In a cramped room at the Soho Hotel in London’s West End, a small cohort of journalists was gathered to grill the stars of Ralph Fiennes’s Shakespeare-inspired directorial debut, Coriolanus. I am here, however, not to ingratiate myself with Hollywood’s finest, but to chat to the owner of the largest collection of lurid socks and ties on television, Jon Snow. “When they re-jigged the studio at Channel 4 News years ago, I became the most boring thing on it and so I thought I’ll have to liven up in some way. And I’m not going to spend a lot of money on bright red suits,” Snow explains. Although a household name for his role as anchor on Channel 4 News, Snow appears to the public in Coriolanus as a news reporter. Regular viewers of Snow will be a little surprised by his delivery, particularly when he tells cameras, in iambic pentameter, that the Volsci are descending on Rome. Snow himself is the first to highlight the contrast between being a news reporter and acting as one.

“I never actually think about what I look like, or what I’m doing. I only think about what we want to find out, or what we want to say.” This preoccupation with content rather than presentation, Snow tells us, became apparent to him during his previous venture into acting. “My last role was as a woman. I was fifteen, and I thought I was too old to play a woman. The extraordinary thing is that in the interval, the audience found out that Kennedy had been shot. I realised then that I didn’t want to be an actor. I wanted to find out what was going on in the world.

Snow starts by drawing parallels between the film and recent events. “It’s about the Arab Spring, it’s about the Tottenham riots,” he tells us. This is pretty apparent, even, to the most unobservant viewer. The film opens with scenes of discontented citizens protesting to their unheeding rulers, demanding bread outside Rome’s central granary. But the interesting thing is that the film was completed before any of that stuff took place. Shakespeare, Snow opines (or at least tells us that Fiennes opined when he interviewed him), was writing about similar events that were taking place in 1607, and that are permanent fixtures of human experience.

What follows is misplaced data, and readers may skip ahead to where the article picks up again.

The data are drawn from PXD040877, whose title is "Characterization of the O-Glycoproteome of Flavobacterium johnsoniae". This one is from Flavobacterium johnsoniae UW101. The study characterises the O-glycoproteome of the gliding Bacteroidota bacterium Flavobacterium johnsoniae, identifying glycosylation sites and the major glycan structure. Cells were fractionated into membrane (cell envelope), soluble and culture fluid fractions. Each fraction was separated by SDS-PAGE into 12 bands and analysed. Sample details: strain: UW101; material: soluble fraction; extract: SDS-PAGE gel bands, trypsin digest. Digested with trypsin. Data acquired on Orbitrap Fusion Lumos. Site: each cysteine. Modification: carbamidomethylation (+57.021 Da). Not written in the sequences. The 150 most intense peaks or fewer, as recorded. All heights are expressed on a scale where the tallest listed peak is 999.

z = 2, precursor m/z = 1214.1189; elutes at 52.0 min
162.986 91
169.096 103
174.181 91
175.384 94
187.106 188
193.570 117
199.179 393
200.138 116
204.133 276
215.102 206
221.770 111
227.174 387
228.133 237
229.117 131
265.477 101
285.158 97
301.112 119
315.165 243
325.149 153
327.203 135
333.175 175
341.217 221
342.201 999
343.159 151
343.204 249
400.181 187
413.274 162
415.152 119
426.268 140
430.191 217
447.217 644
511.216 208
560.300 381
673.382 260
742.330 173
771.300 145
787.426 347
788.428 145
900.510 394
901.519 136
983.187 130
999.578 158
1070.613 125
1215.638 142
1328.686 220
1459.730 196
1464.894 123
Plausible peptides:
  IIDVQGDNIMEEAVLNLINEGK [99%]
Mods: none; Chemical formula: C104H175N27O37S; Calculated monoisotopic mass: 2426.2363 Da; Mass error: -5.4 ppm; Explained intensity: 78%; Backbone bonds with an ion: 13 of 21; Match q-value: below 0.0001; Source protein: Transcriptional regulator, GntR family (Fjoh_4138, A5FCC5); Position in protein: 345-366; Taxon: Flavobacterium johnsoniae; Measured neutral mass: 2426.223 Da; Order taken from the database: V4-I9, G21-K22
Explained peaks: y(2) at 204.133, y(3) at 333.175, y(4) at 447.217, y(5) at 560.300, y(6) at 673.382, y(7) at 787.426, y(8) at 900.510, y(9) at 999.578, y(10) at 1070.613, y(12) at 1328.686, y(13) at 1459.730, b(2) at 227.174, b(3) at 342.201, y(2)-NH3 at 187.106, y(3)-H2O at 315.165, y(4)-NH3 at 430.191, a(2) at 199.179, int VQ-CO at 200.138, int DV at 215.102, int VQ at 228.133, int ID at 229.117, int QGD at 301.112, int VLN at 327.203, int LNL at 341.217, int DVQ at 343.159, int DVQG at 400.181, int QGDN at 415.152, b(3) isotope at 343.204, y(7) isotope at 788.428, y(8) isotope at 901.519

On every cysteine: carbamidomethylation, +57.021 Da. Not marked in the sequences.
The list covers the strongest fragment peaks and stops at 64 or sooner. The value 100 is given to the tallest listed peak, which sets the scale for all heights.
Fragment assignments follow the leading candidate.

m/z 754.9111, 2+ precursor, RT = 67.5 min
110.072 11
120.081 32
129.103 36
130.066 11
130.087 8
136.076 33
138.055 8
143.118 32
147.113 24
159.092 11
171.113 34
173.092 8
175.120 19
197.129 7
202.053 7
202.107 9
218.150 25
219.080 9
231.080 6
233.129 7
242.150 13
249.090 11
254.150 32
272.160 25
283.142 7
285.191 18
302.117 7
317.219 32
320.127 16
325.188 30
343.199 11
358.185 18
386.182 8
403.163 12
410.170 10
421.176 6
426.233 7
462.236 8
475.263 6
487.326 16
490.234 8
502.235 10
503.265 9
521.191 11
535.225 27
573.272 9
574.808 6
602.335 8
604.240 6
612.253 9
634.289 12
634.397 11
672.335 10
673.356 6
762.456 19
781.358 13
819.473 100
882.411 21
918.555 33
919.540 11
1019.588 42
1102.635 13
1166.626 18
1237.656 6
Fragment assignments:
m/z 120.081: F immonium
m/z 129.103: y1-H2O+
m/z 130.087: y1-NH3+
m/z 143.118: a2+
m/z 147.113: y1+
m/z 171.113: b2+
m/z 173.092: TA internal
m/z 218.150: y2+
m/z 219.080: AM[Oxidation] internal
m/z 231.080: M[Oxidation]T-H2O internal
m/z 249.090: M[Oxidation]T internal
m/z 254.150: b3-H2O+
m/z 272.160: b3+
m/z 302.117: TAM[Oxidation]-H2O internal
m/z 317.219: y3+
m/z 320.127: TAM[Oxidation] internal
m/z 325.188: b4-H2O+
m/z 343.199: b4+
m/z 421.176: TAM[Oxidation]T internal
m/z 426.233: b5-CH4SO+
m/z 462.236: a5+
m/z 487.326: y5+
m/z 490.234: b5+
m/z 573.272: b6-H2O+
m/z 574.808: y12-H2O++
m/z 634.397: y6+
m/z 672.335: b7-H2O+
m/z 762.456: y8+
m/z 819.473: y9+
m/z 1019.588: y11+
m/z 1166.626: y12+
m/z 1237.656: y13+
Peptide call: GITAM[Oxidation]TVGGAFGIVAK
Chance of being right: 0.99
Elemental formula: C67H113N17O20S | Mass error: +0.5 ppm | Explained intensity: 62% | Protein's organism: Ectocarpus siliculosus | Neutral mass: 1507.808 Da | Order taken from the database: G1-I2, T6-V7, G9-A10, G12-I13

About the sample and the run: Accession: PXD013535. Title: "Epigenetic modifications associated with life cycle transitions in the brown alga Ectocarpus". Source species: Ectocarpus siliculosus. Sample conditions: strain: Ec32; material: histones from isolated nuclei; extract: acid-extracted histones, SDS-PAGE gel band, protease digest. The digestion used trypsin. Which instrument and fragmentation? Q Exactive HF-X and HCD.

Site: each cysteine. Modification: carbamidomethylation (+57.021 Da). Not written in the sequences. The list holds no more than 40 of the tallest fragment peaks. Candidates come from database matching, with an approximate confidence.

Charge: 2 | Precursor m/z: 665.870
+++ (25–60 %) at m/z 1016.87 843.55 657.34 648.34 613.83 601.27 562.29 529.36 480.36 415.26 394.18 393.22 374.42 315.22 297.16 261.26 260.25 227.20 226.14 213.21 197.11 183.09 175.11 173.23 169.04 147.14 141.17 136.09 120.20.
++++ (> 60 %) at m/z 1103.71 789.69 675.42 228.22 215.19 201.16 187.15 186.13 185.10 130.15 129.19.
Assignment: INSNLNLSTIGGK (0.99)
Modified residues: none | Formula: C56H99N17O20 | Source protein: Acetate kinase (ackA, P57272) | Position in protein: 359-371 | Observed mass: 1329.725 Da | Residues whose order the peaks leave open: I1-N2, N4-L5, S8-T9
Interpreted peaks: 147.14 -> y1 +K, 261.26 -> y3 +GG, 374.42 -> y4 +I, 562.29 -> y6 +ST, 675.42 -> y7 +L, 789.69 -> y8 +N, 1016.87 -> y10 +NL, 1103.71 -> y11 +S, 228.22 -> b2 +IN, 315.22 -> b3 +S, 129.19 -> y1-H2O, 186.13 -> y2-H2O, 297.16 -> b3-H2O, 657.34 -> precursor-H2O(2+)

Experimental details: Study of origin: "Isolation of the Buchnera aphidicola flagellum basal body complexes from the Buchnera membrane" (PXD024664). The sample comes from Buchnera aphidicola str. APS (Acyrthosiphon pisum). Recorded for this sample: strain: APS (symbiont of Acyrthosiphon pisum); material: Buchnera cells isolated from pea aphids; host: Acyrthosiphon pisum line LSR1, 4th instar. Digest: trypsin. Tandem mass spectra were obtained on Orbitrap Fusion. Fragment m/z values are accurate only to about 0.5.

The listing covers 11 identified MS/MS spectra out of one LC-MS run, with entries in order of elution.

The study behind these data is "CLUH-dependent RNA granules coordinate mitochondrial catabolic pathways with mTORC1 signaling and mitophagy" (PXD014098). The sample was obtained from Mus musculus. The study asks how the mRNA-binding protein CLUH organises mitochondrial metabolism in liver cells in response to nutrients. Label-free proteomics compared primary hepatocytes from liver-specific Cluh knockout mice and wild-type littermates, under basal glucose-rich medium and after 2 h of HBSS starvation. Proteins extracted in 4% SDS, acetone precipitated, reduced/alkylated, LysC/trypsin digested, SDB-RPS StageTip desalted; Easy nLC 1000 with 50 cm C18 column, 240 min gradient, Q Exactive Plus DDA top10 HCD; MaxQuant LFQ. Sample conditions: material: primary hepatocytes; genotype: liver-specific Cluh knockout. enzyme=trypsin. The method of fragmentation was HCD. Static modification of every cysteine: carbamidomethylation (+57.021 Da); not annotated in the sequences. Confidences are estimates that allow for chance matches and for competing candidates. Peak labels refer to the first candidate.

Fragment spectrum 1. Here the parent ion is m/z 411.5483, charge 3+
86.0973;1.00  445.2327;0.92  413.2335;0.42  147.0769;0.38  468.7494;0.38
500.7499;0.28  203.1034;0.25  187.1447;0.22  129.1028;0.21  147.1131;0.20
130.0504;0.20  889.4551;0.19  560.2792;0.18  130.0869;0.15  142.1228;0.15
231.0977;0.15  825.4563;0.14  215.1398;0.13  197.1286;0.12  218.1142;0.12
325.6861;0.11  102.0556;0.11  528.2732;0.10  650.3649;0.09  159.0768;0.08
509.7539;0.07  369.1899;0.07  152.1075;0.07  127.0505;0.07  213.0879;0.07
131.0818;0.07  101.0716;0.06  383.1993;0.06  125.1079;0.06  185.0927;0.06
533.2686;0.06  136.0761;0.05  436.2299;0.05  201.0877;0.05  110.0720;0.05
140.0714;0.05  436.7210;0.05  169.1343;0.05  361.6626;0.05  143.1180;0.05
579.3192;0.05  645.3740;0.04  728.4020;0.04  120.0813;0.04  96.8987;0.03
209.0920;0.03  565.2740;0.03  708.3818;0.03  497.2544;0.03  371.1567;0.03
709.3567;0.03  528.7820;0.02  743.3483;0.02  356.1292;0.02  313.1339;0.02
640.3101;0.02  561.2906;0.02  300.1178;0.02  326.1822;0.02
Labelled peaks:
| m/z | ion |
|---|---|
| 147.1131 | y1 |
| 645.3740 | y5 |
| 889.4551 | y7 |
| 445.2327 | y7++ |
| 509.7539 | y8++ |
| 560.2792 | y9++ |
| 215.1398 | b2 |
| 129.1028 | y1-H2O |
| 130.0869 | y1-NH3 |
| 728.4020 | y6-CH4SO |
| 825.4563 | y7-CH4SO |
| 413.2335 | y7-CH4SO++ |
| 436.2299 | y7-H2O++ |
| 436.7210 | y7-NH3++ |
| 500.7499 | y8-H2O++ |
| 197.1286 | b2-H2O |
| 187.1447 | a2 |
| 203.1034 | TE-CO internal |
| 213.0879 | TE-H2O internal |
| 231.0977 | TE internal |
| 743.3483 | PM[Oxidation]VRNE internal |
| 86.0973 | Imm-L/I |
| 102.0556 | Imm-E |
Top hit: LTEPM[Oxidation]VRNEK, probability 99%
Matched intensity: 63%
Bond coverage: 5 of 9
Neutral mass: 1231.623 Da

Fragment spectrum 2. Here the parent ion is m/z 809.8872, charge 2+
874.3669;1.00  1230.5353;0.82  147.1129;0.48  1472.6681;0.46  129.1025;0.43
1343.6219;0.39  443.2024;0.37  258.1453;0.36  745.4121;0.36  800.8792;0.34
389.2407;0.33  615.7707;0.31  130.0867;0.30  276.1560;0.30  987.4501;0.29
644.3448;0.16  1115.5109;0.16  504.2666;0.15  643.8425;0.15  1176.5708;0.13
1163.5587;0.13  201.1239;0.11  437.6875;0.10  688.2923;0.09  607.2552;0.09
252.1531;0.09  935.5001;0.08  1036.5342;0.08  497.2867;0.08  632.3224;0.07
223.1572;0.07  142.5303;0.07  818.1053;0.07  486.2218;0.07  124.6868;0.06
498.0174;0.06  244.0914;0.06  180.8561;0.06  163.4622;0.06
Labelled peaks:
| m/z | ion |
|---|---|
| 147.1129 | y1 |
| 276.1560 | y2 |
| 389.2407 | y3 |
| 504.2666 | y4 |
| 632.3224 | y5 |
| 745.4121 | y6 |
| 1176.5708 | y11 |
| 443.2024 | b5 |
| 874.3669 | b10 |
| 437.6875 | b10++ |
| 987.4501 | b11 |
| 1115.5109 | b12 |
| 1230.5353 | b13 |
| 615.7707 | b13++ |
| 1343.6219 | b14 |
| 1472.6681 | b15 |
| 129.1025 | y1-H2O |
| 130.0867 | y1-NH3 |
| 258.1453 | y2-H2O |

While he confesses that he is no Shakespeare buff, Snow does have strong feelings about the arts and the importance of maintaining funding. “I think arts funding is incredibly important and is a priority. I’d put it above defence.” Pausing, he adds as an aside, “there’s your headline.” Continuing in earnest, he tells us that “the thing which enriches Britain is multiculturalism without a doubt, and I think the arts are what bind it together.”

His real interest seems to lie in the Middle East however. Prompted to share his thoughts on the prospects of 2012, Snow gives his impression of a region made up of powers competing via proxies. But he doesn’t think that anything will take place to ignite this volatile part of the world. “I don’t think anyone will bomb Iran — I could be profoundly wrong — but if they do, it would be an act of complete insanity.” I ask him whether that’s based on a personal opinion about the likelihood of Iran possessing a nuclear weapon. “I don’t see, in the end, how you can build a relationship on whether somebody does or doesn’t have a nuclear weapon. Life is bigger than that.” It seems that the man who is tasked with regularly updating the nation with the latest developments across the globe has very strong opinions of his own. Does he think that this compromises his ability to convey the news objectively? “You can’t deny who you are and what you think. But you’ve got to try to be fair, and try to offer a balanced account of what’s going on. But when you’re asking questions, you’re bound to some extent to come from your own quarter. Fundamentally, you can’t desert who you are.”